e keeps going, and going, and going.... I see that my revered dissertation subject, Francis A. Sullivan, S.J.
, kicks off this year's first issue of Theological Studies
with an article entitled "The Development of the Doctrine about Infants Who Die Unbaptized." Not bad for a scholar soon to turn 89. I suspect that this is a spin-off of the research he did for his 1992 book Salvation Outside The Church? Tracing the History of the Catholic Response
. I have found that reading that text of Sullivan's has paid off repeatedly in my teaching over the last few years, as it did just last week, when the topic was once again brought up by a student in my Catholicism class. The history of the Catholic consideration of the question is far more recent than I would have suspected (it really wasn't a question that was considered in any great depth until the discovery of the Americas), and it is useful to be able to point students to that specific text and research when the question comes up.
The potentially salvific value of other faiths is kind of a hot topic among students these days: the sort of detailed question they want to ask with regard to Christian/Catholic understanding of other religions. The automatic assumption with undergrads still tends toward the idea that Christianity dismisses every path but its own, which offends the sense of justice they have. The raw impulse is one toward peaceful tolerance, which is all to the good, of course, but it's ultimately inadequate in the form it usually comes in, which is far more intolerant, in the end, than the sort of exclusivism they fear. This sense of a need for justice in God's judgment (and it's an unrecognized and kind of funny side of modernity/postmodernity that the assumption is that it is God
who is likely to be unjust, not themselves) is augmented by the naive relativism which most students have learned from their culture, with its uncritical belief that all philosophies, religions, and/or metaphysical paths must be equal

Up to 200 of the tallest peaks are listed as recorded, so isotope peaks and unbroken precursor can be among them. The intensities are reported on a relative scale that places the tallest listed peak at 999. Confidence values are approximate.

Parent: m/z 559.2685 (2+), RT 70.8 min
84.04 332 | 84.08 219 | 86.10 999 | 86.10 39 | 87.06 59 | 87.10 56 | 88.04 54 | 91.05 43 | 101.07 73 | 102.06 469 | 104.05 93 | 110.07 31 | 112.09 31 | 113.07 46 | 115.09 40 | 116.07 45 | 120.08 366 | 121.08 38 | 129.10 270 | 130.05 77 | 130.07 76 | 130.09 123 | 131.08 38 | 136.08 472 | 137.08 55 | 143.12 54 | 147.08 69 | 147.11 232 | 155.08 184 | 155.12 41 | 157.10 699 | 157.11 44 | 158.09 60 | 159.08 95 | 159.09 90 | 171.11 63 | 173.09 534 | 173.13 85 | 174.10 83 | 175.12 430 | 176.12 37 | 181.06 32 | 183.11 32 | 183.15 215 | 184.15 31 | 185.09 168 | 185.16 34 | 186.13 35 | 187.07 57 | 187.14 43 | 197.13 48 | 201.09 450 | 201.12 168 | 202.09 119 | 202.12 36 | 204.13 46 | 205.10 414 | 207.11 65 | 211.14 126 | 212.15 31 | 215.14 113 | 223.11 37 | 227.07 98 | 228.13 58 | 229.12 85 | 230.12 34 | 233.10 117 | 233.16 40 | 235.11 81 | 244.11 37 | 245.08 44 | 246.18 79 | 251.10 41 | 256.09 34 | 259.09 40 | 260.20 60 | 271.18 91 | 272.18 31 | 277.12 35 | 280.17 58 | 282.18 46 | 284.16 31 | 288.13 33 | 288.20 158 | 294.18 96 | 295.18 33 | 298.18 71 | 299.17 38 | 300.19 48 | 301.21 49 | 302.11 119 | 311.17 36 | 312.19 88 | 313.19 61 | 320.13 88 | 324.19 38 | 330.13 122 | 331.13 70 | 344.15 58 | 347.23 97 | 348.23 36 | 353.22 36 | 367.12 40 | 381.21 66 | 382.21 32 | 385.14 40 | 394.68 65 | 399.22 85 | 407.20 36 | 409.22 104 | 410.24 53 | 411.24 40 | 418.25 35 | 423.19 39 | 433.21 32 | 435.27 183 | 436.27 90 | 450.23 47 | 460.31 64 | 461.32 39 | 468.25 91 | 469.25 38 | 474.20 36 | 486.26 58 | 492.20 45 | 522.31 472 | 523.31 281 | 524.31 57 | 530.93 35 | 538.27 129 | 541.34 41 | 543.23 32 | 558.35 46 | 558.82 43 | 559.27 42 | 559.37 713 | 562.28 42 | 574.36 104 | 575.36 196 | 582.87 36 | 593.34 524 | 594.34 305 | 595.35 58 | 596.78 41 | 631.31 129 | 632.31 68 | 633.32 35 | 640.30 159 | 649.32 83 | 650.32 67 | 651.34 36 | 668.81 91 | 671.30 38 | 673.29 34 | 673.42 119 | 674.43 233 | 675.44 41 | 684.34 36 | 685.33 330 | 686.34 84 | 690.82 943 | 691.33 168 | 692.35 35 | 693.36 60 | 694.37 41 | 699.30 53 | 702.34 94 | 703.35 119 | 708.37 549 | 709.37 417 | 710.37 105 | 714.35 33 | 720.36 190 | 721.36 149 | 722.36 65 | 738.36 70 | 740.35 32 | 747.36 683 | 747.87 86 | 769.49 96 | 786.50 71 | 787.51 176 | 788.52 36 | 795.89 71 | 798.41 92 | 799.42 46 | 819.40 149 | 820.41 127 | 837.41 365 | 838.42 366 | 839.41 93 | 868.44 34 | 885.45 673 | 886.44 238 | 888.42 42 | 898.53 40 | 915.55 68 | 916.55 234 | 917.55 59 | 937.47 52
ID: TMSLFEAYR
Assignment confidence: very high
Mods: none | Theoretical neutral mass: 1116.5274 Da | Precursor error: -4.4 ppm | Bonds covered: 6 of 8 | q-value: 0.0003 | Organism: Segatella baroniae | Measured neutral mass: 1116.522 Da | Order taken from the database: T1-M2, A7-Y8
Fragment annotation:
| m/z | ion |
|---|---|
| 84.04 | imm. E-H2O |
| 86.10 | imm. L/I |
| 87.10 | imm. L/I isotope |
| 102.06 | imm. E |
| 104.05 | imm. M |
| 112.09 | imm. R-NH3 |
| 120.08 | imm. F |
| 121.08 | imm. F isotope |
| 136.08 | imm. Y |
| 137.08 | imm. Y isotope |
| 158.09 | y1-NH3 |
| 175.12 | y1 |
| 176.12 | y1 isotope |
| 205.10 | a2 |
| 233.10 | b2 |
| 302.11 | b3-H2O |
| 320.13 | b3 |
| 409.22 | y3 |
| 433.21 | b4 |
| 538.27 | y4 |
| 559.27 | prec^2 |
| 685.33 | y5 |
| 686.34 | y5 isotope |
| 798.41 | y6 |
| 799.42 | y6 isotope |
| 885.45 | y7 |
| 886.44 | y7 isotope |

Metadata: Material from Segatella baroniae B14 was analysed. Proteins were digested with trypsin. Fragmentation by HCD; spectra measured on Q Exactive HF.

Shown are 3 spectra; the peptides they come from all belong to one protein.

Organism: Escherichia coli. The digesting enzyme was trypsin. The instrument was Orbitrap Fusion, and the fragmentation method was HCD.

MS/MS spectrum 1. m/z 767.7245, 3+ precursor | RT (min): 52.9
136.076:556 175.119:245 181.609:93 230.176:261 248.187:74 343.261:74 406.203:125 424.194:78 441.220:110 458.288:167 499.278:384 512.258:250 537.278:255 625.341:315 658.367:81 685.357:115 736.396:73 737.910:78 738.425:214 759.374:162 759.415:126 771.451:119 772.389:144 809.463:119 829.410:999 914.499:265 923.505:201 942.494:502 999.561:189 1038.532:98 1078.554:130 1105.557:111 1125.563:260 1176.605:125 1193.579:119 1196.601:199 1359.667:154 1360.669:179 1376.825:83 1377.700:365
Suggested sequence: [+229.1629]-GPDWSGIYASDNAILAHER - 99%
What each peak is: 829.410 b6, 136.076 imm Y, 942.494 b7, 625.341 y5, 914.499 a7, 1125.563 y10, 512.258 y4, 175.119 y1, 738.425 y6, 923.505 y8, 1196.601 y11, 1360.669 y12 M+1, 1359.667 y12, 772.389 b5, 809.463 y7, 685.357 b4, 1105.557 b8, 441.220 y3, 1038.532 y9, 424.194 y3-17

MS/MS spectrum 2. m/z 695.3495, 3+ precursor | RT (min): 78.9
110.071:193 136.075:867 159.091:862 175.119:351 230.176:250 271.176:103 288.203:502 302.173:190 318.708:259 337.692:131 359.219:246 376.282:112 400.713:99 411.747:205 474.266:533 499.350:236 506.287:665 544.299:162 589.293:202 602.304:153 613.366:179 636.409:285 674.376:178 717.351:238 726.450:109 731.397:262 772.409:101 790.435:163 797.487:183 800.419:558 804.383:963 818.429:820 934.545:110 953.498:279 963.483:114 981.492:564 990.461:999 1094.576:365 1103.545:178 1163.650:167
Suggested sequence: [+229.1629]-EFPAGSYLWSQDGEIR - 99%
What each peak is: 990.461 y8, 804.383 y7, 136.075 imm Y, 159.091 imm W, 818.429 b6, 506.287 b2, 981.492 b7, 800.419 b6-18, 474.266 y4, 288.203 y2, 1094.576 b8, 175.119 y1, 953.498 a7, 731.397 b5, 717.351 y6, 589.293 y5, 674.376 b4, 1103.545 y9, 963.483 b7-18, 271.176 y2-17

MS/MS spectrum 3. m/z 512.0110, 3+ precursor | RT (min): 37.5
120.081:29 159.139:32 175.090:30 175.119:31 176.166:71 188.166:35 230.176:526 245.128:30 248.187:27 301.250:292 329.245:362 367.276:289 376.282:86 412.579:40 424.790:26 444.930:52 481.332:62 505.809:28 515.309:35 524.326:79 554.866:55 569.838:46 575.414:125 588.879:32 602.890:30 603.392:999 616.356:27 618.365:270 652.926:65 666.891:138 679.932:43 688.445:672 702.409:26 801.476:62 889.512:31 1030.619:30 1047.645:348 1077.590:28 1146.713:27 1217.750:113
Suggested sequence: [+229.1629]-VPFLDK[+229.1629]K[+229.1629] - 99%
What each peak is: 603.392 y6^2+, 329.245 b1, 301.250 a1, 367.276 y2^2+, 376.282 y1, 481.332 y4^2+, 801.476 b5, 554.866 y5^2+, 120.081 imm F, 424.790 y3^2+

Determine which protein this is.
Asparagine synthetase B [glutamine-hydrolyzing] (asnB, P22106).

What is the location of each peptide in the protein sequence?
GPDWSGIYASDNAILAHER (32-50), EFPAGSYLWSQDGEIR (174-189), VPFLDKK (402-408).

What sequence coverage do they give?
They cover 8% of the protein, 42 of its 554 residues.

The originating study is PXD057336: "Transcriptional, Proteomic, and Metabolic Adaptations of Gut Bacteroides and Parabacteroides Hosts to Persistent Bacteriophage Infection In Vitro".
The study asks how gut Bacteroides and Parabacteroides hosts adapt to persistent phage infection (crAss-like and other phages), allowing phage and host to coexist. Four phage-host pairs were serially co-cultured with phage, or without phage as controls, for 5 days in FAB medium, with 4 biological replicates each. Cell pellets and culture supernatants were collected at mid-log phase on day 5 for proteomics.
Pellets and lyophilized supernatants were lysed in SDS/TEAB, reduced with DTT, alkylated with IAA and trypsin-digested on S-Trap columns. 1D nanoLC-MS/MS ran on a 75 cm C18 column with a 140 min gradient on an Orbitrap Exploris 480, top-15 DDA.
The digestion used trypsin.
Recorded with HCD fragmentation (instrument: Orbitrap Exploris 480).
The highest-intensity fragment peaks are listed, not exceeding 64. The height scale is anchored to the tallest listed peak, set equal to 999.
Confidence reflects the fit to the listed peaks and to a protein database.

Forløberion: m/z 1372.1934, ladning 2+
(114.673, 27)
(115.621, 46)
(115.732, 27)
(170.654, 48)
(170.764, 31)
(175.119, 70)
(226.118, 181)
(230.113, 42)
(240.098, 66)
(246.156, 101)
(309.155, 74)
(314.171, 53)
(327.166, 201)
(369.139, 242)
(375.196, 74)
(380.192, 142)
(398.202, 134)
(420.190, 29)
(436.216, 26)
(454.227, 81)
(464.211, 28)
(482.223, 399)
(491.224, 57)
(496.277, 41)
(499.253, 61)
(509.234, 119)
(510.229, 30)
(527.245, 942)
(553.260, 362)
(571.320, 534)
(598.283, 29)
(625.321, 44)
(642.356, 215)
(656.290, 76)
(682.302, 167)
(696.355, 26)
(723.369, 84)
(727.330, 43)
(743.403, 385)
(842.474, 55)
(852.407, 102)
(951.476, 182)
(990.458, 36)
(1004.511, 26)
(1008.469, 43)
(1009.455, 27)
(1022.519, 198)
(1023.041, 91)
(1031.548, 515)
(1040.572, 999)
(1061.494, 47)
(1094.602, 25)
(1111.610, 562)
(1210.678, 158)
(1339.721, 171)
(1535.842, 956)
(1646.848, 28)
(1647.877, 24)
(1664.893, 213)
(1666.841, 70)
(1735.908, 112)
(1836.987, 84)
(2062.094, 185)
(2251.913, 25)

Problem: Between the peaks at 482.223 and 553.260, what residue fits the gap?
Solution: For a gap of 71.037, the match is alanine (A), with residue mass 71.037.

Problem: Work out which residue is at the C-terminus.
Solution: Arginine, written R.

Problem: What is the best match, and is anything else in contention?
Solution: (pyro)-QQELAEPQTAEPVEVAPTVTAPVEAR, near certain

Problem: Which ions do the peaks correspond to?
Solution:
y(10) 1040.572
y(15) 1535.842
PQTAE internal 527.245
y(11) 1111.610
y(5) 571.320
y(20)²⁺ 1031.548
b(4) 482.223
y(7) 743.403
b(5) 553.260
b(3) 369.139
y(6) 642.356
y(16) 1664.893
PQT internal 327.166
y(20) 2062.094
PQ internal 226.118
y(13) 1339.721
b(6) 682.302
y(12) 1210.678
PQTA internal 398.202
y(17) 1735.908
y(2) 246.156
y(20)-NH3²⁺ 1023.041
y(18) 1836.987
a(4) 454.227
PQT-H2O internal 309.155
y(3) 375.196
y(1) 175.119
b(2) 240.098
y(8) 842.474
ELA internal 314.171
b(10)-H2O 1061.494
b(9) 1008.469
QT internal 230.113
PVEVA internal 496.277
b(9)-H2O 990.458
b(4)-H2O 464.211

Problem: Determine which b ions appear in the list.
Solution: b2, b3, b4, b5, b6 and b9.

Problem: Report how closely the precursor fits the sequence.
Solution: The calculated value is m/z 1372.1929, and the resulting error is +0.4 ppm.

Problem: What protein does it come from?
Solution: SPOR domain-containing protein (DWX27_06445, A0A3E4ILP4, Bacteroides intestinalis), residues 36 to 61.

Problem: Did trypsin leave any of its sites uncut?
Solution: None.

, because, well, non-equality would be unfair. Why reality and truth should be particular and non-egalitarian in every respect in all other sciences except those having to do with philosophy or religion (and especially their ethical dimensions) – well, most have yet to even think of that question. They are utterly comfortable and adamant about the particularity of the physical sciences and related technologies, where physics does not seem in the least bit concerned that all answers and methods be equally true so that no one feels wrong, but in matters of meaning, the rules all suddenly change, with very few students ever seeming to note the inconsistency.
The Catholic position in Vatican II's Declaration on the Relation of the Church with Non-Christian Religions
, still more-or-less riffing on what you see from Paul in his Letter to the Romans
, or in the gist of his speech in Athens as recorded in The Acts of the Apostles
, seems to me far more nuanced in balance between a dedication to truth and to love, than the subtle cultural violence of the Secularist Westerner who tries to mash all religions and philosophies into one equal path in the name of a so-called tolerance, which doesn't allow any other system of belief the dignity of being itself where it disagrees with others.